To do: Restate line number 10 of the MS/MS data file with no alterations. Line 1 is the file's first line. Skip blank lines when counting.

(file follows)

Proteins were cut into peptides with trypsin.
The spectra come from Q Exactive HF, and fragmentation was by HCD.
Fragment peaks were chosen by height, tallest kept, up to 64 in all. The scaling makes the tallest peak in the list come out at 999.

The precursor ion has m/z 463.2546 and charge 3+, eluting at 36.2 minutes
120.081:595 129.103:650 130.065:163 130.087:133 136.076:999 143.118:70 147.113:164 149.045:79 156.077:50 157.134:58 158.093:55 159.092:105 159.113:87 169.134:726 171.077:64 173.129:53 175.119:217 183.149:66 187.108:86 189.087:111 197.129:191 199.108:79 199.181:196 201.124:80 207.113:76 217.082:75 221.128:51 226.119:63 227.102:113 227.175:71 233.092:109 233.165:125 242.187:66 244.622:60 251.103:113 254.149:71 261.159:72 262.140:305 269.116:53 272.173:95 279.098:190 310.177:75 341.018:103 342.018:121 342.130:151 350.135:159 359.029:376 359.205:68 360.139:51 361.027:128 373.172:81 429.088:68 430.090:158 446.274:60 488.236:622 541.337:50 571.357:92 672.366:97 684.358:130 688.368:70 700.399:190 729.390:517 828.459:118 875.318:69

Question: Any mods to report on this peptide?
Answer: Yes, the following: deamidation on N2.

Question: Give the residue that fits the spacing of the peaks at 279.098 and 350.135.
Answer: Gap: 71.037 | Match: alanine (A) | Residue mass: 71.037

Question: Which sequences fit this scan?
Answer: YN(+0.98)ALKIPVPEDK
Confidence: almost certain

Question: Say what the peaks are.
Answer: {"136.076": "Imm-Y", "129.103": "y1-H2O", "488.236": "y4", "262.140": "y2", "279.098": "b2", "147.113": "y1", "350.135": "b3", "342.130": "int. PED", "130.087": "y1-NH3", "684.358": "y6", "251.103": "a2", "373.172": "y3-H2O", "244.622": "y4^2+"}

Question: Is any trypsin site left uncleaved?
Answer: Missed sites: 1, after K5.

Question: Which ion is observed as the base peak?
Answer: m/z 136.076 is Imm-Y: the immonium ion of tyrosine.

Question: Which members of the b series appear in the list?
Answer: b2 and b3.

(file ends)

Question: Which sequences fit this scan?